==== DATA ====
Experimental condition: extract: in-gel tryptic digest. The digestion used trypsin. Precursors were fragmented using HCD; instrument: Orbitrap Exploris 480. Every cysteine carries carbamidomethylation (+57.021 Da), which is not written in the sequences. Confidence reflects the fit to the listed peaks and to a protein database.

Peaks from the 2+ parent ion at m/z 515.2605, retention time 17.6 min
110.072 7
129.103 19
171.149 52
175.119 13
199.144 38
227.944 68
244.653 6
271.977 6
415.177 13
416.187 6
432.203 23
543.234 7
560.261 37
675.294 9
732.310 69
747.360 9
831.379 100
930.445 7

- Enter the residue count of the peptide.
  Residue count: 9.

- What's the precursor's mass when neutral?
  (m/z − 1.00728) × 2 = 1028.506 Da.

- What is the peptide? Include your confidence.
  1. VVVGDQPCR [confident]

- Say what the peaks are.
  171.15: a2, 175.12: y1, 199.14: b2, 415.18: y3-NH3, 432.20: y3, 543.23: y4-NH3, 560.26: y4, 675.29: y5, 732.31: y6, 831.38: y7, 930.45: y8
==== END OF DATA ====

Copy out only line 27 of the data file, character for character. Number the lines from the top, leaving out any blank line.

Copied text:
- Say what the peaks are.